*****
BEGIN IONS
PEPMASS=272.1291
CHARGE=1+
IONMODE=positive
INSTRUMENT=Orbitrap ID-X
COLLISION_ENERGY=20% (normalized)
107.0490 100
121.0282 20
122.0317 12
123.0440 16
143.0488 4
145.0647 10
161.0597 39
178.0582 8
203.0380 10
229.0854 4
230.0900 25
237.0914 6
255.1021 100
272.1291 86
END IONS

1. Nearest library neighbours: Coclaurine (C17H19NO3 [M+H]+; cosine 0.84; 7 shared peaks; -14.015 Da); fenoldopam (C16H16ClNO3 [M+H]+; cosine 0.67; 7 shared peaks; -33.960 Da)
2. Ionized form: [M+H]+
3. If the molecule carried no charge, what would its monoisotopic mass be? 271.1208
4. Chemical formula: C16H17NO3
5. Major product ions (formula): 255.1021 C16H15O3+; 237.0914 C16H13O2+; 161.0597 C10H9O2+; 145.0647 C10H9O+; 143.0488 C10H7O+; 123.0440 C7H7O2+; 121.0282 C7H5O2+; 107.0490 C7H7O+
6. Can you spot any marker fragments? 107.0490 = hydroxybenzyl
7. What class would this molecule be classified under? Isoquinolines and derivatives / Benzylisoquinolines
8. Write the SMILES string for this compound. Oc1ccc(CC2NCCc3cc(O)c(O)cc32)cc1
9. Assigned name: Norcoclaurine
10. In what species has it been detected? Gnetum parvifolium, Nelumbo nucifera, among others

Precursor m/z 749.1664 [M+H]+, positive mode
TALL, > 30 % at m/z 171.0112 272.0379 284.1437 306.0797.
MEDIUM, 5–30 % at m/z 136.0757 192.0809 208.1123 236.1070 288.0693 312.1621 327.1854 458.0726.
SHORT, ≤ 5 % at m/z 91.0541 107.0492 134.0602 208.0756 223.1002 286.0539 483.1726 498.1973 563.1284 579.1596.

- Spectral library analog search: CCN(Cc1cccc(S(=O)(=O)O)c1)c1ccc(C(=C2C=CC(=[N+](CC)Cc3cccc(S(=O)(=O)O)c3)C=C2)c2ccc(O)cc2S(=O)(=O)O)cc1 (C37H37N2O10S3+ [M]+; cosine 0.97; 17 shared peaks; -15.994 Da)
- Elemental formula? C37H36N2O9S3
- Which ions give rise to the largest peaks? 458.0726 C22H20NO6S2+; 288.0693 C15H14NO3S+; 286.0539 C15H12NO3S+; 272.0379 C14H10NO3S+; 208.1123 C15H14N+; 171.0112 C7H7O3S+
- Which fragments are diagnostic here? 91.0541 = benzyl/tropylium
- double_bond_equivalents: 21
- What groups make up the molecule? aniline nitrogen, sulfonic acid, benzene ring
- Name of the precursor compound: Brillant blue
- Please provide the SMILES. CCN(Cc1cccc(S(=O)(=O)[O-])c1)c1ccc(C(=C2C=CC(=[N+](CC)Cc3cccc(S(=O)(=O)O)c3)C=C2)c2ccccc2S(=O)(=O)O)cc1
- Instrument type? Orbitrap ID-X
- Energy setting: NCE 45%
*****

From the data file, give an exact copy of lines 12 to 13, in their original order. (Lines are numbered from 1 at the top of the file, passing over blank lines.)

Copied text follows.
145.0647 10
161.0597 39